I’m curious as to when this happened. Cato claimed him in August 2013 – perhaps then? No, it was earlier: May 2013. If you look at his wiki page you won’t find the E-word anywhere. Perhaps someone should update it?
The article I started with invites you to meet Richard Lindzen, the Alfred P. Sloan professor of meteorology at MIT but this is clearly wrong: he’s no longer a prof at MIT, he’s an E-prof. So he can’t be the APS prof. He could be the APS E-prof, but he isn’t. Cato gets it right: Emeritus Professor of Meteorology at MIT, where he was the Alfred P. Sloan Professor.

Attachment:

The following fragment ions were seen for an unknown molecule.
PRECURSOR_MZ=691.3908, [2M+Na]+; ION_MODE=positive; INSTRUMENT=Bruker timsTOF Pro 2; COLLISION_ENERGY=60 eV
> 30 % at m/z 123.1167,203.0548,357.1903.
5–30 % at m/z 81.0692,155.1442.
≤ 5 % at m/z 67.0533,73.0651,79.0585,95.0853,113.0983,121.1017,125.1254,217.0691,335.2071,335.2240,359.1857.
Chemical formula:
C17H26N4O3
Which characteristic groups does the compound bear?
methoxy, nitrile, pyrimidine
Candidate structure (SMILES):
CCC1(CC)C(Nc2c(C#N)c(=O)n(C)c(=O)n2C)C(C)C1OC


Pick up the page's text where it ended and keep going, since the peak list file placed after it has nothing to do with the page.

From the article we find stuff like Lindzen has made the strange journey from being a pioneer in his field and eventual IPCC coauthor to an outlier in the discipline but that’s not really true. L did a few big things related to atmospheric dynamics: atmospheric tides, QBO – read his wiki page for details – this was all great work, no doubt about it. But after, say, 1972 he’s done very little. And the early work, sort-of, was a bit dead-endish. Atmospheric tides: great. But it doesn’t lead anywhere. Gravity waves feeding QBO was good, and gravity waves are certainly relevant to present-day GCMs and climate work, and QBO is still an active area, but L’s stuff was all a bit to one side; calling him a pioneer is odd; he’s been off-mainstream for 40 or more years (also the article’s description of his involvement with the IPCC is deceptive; it suggests more involvement than occurred). In fact, as he pretty well says in the article, L is more of a dynamic meteorologist than a climatologist; insofar as those distinctions mean much.